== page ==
Dan Merrill's koi poind has a camera in it so he can watch his fish from his home television.

Hooked on koi

People hook fish, right? But with koi, it's the opposite. Koi hook people, and they do it with their amazing beauty, individualized personalities and an intelligence that seems to say they are conscious, thinking beings like us.

That's what the koi lovers will tell you at the seven stops on the Siskiyou Koi & Pond Club Tour, Saturday, Sept. 12, from 10 a.m. to 4 p.m. The tour at each stop will feature educational exhibits on how to raise koi.

"Koi are smart, friendly, and they change with beautiful colors as they grow," says Kristine Merrill of Medford, whose ponds — a true koi pond and a "water garden" pond for goldfish — will be on the tour.

As an example of the awareness, emotional capacity and intelligence of koi, says her husband, Dan Merrill, the creatures will gather round in a circle if one of their kind falls to the bottom and lies on its side. They will keep nudging it with their noses, and when it no longer reacts, they will remove themselves to the most distant part of the pond.

Before she got into koi, Kristine thought, well, fish aren't warm, fuzzy and responsive like dogs and cats. But, she confesses, "When you get your own, you see they have individual personalities. They suck on your fingers. It lowers your blood pressure to watch them. You fall in love with them."

Adds Dan, with a note of pride, "They are called 'living jewels' in Japan, where they originated."

So rapt are the Merrills with their new koi pond that they put a webcam on the bottom of it — and then sit in their living room watching the sleek creatures move by on TV.

The koi club thrives because so many people get entranced with them at a shop, buy a few, dig a pond, put them in and think all they have to do is feed them, the couple report. Then reality sets in.

"They sell because people don't know there's a lot involved, and you wouldn't buy them if you heard about it. They wait till you fall in love with them," says Kristine, "and you have to come back for information."

For instance, koi owners have to test the water every week for pH, ammonia, nitrites and other things, says Dan. And they have to know how the fishes' diet changes with the seasons — high protein in summer, wheat-germ food in spring and fall and virtually nothing in winter when they're barely active.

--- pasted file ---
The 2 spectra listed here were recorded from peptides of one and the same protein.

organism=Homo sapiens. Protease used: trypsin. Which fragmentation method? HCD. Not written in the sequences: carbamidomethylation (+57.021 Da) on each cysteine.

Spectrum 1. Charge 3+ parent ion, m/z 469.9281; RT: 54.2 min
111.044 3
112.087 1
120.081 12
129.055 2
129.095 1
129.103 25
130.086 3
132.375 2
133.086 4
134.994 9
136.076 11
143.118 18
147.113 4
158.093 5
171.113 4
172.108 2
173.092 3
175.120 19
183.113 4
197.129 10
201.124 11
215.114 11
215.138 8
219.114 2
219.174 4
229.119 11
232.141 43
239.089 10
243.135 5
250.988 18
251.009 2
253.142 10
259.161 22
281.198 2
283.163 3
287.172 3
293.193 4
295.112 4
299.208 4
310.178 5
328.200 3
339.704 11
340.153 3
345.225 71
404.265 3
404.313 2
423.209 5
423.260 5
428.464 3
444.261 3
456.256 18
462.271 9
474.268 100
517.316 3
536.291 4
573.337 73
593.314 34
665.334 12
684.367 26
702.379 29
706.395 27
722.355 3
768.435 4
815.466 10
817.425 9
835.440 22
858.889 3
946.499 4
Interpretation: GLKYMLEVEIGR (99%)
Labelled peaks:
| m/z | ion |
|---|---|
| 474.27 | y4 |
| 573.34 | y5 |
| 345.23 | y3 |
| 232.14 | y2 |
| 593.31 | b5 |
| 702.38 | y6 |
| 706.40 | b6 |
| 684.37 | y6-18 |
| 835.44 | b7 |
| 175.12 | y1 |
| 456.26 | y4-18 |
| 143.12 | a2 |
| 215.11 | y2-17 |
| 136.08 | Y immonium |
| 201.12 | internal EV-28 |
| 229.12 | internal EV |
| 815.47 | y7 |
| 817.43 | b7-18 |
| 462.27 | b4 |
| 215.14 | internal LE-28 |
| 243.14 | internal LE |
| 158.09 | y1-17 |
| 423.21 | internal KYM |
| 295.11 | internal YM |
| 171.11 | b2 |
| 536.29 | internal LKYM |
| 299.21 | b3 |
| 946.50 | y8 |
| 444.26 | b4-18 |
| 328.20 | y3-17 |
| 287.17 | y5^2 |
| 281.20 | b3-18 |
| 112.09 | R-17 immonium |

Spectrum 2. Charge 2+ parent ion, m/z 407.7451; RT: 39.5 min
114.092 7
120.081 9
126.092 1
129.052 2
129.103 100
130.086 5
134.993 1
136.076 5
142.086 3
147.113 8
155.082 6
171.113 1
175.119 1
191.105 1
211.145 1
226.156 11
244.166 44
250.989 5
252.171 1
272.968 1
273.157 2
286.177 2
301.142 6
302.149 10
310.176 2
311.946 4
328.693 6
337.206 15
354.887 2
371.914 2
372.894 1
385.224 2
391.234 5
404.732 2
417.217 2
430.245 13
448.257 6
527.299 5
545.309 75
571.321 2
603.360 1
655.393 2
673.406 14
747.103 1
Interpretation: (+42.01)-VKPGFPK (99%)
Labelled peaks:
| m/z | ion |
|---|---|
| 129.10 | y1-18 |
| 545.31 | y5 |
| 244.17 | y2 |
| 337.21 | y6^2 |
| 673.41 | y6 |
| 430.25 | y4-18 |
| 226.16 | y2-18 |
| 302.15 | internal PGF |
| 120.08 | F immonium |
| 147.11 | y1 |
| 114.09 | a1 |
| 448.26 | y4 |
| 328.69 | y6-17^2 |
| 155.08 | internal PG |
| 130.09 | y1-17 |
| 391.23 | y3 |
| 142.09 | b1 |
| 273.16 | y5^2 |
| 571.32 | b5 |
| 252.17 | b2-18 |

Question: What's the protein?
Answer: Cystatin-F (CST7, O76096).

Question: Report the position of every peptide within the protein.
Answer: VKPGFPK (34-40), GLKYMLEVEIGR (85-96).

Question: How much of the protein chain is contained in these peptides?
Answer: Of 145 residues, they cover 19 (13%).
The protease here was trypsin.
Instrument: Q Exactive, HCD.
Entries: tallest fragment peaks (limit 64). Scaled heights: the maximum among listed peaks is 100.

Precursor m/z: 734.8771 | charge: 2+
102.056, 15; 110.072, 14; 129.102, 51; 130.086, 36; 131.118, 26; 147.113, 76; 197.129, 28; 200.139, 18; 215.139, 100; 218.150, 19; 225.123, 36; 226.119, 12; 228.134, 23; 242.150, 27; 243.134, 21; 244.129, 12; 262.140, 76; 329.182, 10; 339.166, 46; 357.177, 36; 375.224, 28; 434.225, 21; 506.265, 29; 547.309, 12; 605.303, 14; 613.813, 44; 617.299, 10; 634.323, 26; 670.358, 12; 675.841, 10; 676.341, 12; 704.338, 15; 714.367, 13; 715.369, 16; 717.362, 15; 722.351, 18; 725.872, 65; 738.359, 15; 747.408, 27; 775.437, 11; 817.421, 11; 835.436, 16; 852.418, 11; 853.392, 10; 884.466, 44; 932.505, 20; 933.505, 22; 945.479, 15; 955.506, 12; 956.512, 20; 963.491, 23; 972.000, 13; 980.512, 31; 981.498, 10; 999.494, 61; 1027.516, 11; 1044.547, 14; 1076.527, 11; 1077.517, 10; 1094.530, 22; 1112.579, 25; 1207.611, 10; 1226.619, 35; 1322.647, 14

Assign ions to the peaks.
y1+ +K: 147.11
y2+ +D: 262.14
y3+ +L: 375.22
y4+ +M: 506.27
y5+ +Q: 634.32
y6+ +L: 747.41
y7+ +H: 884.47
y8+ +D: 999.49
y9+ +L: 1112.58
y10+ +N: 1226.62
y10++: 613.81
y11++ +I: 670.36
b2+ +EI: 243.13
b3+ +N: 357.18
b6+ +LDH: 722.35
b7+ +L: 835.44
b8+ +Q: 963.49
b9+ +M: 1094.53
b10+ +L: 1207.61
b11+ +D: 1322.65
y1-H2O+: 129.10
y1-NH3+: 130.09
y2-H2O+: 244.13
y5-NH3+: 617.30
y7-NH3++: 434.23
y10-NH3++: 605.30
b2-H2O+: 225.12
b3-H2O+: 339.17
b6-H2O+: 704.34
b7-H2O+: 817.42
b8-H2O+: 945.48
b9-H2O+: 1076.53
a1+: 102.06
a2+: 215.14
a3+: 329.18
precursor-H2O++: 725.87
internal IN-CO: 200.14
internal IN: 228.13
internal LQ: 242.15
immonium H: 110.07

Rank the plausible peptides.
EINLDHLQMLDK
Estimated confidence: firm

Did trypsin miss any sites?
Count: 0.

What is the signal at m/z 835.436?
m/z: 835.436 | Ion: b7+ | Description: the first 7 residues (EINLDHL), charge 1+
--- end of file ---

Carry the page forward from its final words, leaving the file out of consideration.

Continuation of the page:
Koi love a lot of the foods we do, including fruits and veggies, especially melon, broccoli and peas. They fancy Cheerios, too.

And, above all, new koi people have to realize there's a huge difference between a koi pond and a water garden, the latter being basically a shallow, poorly filtered pool filled with rocks and plants which is kind of like a snack bar for raccoons and herons, a place where they can drop in and have dinner.

With koi, no plants because they clog filters and collect filth. No rocks, because koi get playful in mating season and will injure themselves on them. And you need vertical 4-foot sides so raccoons and herons can't get footing as they try to dine.

The other kind of pond — the water garden — can be made to function, but you have to build plenty of caves and "hidey holes" for the fish to disappear into, and you have to be willing to clean the pond and filters often.

At all the stops on the tour, club members, assisted by the older and more experienced Roseburg Koi Club, will be glad to fill you in on all the details and help you understand that, while it's not rocket science, it is science, and koi lovers need to learn it.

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